Ten billion years ago, two massive bodies, presumably neutron stars, spiralled into each other, merging in a cataclysmic blast that produced a short gamma ray burst, or SGRB. Such events generate enormous amounts of energy, in the blink of an eye, before quickly fading from view. As such, catching sight of the optical afterglow of an SGRB is difficult.
This time around, researchers alerted to the blast by a bulletin from NASA’s burst-hunting Swift space telescope were able to quickly aim the 8.1-metre Gemini North Telescope in Hawaii, capturing the faint afterglow of GRB181123B with the Gemini Multi-Object Spectrograph. Using additional data from W.M. Keck Observatory and the Multi-Mirror Telescope, the team was able to date the merger, concluding it is the second most distant SGRB afterglow ever detected.
“We took advantage of the unique rapid-response capabilities and exquisite sensitivity of Gemini North and its GMOS imager to obtain deep observations of the burst mere hours after its discovery,” said team-leader Kerry Paterson of the Center for Interdisciplinary Exploration and Research in Astrophysics at Northwestern University. “The Gemini images were very sharp, and allowed us to pinpoint the location to a specific galaxy.”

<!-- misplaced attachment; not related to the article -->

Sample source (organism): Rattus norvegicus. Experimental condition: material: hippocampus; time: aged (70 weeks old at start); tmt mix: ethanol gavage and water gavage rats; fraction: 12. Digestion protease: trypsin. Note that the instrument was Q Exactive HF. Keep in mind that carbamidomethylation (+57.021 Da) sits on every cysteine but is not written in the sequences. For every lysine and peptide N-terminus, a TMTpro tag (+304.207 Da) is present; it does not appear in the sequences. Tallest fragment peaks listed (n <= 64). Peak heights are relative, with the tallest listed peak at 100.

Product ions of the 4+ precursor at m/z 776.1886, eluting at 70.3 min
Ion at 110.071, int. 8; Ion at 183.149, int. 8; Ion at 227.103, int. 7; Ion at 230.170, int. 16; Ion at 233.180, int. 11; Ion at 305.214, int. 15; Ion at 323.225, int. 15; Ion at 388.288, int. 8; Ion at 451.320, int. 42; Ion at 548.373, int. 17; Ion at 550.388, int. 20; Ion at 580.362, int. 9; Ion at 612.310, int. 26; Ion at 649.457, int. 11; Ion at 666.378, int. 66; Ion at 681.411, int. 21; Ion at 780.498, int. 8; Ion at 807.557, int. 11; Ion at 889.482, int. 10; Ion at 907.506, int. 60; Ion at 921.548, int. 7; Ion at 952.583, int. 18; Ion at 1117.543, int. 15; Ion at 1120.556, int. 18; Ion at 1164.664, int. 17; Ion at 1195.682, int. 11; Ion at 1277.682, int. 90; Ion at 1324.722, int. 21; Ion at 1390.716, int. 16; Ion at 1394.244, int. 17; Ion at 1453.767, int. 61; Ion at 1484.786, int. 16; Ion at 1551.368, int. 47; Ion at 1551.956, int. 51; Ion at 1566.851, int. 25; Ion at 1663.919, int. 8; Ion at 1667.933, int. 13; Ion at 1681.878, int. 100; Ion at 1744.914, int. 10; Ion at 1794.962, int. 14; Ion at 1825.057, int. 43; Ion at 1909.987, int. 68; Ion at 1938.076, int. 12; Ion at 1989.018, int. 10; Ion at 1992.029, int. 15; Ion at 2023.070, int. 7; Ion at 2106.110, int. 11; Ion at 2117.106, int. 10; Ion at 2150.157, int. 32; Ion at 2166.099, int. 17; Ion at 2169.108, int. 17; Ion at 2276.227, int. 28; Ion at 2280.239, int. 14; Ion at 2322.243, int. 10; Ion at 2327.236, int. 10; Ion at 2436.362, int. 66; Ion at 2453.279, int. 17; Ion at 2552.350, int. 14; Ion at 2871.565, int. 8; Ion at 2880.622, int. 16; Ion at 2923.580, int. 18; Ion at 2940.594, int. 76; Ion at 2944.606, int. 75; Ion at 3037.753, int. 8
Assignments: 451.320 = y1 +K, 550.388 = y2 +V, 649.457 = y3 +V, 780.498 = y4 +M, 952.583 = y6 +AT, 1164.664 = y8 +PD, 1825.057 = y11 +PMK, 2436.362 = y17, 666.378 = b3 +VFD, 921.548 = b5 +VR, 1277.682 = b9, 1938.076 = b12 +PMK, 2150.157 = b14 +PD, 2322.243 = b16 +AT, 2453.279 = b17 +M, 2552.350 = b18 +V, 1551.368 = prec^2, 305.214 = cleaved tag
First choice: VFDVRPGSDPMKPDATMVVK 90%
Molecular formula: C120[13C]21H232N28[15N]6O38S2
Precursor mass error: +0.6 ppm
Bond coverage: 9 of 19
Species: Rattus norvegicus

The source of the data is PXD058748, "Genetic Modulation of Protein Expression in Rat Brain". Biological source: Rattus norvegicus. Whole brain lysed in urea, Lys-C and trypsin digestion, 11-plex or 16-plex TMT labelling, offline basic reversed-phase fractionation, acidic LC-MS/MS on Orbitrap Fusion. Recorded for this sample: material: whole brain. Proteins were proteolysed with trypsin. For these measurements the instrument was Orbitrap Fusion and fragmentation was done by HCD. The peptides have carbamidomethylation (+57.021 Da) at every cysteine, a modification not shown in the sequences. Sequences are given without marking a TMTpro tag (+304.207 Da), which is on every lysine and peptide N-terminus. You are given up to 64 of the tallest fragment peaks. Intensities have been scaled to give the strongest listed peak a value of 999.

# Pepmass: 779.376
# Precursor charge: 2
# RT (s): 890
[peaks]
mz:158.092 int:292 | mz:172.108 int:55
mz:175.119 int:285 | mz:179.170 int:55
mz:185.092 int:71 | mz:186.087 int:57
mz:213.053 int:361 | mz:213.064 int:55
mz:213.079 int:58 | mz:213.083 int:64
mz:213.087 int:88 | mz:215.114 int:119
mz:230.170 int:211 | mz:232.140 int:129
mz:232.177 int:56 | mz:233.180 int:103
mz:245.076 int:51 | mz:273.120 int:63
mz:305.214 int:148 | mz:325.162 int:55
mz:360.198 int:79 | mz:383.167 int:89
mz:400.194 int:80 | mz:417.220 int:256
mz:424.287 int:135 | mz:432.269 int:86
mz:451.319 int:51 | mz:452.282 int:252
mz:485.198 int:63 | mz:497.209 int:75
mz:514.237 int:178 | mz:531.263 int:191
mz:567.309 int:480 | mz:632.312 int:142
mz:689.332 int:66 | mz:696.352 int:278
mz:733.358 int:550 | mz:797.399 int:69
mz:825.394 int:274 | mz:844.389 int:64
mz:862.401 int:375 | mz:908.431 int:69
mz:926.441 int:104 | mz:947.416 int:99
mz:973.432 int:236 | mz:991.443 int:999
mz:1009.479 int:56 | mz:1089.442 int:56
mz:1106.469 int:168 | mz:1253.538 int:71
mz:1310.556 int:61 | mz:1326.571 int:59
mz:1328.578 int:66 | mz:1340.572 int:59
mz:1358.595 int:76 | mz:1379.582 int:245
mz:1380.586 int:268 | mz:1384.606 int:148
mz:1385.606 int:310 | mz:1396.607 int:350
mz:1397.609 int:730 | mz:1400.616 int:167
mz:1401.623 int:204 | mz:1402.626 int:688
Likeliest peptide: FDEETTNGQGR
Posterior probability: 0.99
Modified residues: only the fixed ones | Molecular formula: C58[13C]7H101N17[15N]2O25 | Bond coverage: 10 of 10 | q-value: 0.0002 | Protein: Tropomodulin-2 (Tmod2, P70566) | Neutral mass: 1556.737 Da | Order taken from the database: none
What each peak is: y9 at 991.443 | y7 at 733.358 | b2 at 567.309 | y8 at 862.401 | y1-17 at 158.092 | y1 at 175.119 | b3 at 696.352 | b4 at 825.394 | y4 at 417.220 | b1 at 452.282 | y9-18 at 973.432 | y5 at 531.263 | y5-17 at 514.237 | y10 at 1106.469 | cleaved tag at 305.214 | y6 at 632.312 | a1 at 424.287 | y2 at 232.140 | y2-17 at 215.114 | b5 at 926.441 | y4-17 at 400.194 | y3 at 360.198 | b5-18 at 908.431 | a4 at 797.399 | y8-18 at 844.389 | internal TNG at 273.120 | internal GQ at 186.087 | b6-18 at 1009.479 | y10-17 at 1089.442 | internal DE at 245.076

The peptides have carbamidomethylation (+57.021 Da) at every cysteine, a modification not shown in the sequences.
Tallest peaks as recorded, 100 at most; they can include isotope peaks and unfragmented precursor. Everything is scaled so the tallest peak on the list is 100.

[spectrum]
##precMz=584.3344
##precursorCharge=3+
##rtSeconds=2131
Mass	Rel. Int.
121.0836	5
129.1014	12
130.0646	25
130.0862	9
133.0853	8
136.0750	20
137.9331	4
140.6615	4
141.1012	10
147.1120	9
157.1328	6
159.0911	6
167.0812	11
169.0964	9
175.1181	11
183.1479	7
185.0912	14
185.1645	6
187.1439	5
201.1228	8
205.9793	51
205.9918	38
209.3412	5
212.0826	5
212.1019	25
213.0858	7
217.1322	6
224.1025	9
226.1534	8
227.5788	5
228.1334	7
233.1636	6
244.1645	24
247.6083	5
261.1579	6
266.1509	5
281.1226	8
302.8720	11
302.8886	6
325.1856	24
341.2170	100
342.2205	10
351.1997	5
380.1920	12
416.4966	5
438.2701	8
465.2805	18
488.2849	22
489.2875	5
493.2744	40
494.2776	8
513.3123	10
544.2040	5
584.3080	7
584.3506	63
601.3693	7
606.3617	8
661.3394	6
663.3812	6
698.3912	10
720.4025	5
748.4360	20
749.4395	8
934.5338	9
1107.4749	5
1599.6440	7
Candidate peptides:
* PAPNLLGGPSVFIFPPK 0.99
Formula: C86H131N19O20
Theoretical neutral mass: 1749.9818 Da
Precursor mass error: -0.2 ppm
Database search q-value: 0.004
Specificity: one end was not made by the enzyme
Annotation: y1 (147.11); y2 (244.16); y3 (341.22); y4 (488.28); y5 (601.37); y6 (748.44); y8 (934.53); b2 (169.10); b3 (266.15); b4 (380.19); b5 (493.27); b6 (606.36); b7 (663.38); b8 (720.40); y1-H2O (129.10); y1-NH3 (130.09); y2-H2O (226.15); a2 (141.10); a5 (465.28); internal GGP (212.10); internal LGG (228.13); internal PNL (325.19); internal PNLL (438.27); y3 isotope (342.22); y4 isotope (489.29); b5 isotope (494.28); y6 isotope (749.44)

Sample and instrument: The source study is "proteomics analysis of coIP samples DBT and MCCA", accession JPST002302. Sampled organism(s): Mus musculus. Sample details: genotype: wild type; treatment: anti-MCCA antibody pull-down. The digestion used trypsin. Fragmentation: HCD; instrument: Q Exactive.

The observations, accepted for publication by The Astrophysical Journal, show the SGRB occurred when the universe was less than four billion years old, in the so-called “teenage years.” The study raises new questions about how long it takes massive stars to live out their lives, explode in supernova blasts and form binary neutron stars that eventually spiral into each other.
“This was a very exciting object to study,” said Paterson, a postdoctoral associate. “Our research now suggests neutron star mergers could occur surprisingly quickly for some systems — with neutron star binaries spiraling together in less than a billion years to create an SGRB.”